The Beat’s Gregory Paul Silber has been accused of having a bit of an… obsessive personality. Each week in Silber Linings, he takes a humorous look at the weirdest, funniest, and most obscure bits of comics and pop culture that he can’t get out of his head.

Subtlety is often seen as a mark of maturity, especially when it comes to the art we consume. In a lot of ways, that makes sense. Children’s entertainment is rarely subtle, because developing brains that are still absorbing basic information about the world need things spelled out for them. I doubt Sesame Street would be an effective educational tool if Big Bird delivered a lesson like “sharing your toys is good” in an ambiguous fashion. Then we get older, and our ability to appreciate the messy morality of a book like Of Mice and Men when it’s assigned to us as freshmen in high school reflects our growing ability to view the world in less black-and-white terms now that we’ve had some life experience.

But lately, the older I get, the more convinced I am that subtlety isn’t all it’s cracked up to be.

I found myself thinking about this once again Wednesday night when I saw the Indian action-musical RRR as part of a one-night-only “EncoRRRe” event in select theaters in the United States. You can watch it right now on Netflix, although for some reason they only have the Hindi dub (with subtitles available in other languages, including English), even though the actual film is primarily in Telugu. I don’t speak a word of either language, but that annoys me and I guess I’m the kind of annoying person who cares about stuff like that now.* Luckily, the EncoRRRe presentation was in Telugu, and since I heard such superlative things about how it’s the best action movie in years, I figured I’d treat myself to a ticket… with my mask on the whole time, of course.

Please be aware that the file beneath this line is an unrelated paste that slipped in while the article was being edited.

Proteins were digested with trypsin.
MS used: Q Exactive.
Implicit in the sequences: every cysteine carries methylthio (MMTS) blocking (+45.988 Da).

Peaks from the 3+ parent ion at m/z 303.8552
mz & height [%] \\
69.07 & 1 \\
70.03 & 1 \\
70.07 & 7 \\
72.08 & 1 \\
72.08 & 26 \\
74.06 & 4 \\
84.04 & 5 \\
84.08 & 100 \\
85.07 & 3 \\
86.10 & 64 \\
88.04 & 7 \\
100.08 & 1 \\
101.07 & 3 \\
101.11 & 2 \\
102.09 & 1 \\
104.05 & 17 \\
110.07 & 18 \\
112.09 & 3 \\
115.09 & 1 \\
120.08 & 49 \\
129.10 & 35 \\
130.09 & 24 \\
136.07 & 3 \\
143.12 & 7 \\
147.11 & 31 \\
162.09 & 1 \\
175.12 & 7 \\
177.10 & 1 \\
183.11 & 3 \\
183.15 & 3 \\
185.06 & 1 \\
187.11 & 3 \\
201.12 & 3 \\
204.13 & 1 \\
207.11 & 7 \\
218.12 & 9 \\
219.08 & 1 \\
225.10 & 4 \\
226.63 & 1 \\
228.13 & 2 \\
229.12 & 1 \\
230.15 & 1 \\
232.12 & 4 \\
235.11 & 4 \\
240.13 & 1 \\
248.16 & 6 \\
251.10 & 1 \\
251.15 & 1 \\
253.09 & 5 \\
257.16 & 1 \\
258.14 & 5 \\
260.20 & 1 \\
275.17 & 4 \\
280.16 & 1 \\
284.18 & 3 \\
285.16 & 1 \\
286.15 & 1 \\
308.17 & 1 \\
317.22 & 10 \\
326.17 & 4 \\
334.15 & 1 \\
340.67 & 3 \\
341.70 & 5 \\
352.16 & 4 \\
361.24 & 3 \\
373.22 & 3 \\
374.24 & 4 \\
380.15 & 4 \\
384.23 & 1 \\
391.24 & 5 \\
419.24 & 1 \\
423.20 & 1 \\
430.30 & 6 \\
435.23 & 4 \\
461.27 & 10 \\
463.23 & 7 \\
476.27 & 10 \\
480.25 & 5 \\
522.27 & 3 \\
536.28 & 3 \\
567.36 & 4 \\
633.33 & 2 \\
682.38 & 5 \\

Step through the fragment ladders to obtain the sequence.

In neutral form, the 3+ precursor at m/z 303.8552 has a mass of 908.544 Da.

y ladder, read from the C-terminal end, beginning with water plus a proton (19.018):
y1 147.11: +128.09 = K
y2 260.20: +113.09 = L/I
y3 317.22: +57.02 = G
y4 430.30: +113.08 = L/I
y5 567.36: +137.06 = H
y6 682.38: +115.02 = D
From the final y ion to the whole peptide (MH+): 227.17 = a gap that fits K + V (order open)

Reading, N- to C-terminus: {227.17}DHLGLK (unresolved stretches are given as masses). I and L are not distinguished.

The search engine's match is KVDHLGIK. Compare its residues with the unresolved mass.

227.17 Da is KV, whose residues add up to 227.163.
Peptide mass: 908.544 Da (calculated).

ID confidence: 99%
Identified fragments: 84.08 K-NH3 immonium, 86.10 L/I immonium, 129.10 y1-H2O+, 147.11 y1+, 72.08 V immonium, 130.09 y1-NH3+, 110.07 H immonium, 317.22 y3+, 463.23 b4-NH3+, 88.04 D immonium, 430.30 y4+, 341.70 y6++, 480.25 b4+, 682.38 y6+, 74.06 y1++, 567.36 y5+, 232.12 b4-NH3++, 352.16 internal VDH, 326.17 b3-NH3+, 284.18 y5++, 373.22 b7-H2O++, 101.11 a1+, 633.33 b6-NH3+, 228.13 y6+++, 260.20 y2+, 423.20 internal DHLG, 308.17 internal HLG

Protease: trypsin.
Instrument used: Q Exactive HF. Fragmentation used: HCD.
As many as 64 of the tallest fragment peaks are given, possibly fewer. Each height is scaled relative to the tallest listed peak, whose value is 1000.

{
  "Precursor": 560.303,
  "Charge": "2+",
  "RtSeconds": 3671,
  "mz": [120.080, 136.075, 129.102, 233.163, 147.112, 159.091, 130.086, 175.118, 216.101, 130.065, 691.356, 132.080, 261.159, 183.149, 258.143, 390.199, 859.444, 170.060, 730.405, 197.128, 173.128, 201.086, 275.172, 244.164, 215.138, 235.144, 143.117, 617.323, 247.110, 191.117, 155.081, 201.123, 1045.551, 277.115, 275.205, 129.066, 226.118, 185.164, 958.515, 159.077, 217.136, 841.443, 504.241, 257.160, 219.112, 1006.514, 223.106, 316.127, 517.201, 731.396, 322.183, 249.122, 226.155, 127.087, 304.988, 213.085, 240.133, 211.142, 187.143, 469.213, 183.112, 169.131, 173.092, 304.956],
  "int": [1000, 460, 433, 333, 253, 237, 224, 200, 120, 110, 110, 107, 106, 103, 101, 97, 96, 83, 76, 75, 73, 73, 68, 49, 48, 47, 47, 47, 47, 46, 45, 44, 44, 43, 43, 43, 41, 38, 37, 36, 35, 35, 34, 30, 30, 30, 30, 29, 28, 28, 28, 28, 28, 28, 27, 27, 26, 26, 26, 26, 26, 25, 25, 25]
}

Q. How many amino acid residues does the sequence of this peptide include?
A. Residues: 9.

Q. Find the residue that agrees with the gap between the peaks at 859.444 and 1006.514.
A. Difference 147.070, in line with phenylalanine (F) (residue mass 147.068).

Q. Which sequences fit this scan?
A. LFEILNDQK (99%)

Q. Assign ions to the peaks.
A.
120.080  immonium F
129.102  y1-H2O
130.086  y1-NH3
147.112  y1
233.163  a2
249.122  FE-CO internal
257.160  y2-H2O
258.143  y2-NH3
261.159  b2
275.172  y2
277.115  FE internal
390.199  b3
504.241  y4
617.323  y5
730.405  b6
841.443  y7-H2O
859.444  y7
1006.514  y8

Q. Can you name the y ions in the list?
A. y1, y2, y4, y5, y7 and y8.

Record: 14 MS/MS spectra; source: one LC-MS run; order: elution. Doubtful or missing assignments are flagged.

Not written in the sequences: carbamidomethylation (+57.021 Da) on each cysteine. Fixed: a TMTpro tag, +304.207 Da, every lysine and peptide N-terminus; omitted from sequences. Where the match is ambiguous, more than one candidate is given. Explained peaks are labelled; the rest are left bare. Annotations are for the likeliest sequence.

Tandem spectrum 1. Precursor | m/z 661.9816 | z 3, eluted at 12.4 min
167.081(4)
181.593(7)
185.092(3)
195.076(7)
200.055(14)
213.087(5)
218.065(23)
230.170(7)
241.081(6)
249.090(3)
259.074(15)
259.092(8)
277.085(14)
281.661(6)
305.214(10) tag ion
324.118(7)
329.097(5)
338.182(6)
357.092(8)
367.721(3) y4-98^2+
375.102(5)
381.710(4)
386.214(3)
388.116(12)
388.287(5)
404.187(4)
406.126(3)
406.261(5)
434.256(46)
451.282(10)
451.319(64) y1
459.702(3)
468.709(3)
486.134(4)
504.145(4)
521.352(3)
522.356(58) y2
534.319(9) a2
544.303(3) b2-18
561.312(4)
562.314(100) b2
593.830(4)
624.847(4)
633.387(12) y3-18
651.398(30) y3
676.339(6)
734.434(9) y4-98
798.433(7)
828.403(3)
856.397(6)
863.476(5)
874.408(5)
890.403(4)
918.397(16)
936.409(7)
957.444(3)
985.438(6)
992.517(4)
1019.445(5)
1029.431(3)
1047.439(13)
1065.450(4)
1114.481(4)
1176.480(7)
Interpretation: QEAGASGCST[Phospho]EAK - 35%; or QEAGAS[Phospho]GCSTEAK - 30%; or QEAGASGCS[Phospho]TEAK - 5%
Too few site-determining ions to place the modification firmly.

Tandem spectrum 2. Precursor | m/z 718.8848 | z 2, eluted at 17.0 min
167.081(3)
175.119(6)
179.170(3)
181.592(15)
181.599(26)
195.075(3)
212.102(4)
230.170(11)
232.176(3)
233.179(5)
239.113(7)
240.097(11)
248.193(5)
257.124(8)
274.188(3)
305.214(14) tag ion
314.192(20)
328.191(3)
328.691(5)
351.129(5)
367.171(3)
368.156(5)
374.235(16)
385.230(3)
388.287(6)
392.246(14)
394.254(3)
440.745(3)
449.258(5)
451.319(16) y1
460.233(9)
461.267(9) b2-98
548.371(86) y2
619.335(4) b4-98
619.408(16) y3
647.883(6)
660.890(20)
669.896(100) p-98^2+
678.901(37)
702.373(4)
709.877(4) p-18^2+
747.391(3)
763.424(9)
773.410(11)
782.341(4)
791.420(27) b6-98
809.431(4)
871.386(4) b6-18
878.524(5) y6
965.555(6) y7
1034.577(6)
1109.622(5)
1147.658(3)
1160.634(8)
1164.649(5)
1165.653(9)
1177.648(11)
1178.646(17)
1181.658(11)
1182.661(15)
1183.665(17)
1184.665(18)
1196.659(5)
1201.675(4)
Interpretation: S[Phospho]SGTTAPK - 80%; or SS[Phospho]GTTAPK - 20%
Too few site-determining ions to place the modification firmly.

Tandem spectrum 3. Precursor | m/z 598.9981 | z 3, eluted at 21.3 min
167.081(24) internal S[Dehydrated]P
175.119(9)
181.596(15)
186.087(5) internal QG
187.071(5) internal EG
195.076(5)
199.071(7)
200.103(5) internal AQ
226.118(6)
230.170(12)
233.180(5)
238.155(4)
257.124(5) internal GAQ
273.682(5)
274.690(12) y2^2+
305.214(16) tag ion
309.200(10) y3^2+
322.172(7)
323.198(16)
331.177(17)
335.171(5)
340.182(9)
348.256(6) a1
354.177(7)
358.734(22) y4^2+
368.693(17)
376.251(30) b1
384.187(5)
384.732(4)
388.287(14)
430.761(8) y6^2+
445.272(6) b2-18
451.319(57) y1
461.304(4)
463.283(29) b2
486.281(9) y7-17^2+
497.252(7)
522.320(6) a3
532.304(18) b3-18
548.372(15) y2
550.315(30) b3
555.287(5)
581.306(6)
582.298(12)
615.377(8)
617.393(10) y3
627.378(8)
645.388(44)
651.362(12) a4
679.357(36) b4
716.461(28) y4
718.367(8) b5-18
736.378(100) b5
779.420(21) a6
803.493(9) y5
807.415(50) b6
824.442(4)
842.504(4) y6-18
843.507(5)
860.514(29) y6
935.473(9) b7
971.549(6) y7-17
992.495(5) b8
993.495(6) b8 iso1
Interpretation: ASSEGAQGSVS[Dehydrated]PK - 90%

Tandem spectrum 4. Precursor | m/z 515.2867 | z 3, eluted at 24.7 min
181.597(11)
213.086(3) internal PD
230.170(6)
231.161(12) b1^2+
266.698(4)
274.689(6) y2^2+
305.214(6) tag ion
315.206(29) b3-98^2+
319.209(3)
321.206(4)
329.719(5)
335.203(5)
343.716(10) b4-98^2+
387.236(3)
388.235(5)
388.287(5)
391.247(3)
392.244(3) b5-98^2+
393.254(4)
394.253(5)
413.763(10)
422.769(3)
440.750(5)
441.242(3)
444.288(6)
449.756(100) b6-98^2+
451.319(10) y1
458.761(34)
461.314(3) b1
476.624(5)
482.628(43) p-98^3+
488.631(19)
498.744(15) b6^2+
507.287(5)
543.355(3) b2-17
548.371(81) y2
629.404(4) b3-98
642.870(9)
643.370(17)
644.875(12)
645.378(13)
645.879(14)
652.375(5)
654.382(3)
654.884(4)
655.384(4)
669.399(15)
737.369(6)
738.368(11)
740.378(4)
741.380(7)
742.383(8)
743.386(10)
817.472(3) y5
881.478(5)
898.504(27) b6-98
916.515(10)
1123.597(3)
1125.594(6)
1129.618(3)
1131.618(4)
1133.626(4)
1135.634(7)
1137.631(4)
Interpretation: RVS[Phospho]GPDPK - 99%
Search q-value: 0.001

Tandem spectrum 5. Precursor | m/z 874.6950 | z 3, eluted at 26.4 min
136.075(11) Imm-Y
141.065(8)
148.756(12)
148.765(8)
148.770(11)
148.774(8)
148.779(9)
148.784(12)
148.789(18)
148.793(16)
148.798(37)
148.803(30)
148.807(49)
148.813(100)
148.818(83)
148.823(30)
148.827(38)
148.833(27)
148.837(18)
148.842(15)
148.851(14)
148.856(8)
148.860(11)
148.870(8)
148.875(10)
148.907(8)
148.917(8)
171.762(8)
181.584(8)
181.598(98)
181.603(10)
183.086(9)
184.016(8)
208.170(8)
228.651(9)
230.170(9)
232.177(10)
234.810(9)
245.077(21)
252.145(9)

(*Editor’s Note: It’s true. – JG)

Anyway, RRR (which stands for “Rise, Roar, Revolt” but has different meanings in other languages) is indeed a triumph, largely because of how gleefully it eschews subtlety. Granted, since I don’t speak Telugu, am not Indian, and had never even seen an Indian film before RRR, there’s no avoiding the fact that there had to be cultural references and other nuances that flew way over my head. I didn’t even know that its lead characters, Bheem (Nandamuri Taraka Rama Rao Jr.) and Ram (Ram Charan) were loosely based on real Indian historical figures until taking a Wikipedia dive on the subway ride home. But in terms of the core storytelling, dialogue, performances, aesthetics, et cetera, RRR is about as subtle as a tree branch to the face… something that happens to several characters throughout the movie.

Directed by S. S. Rajamouli, RRR is set in early 20th century India, right on the precipice of the nation’s revolution against British imperial rule. When British nobles trick a family from the Gond tribe into “selling” a little girl named Malli (Twinkle Sharma) to them as a slave, a small band of villagers – led by her superhero-like brother, Bheem – set out on a mission to save her. Meanwhile, the ruthless and ambitious Ram, who also possesses nigh-superhuman action movie abilities, is on his own quest to rise through the ranks as an Indian police officer serving British interests despite how this would appear to make him a traitor. Ram goes undercover as a revolutionary, and finds himself forging an apparently ill-fated friendship with Bheem.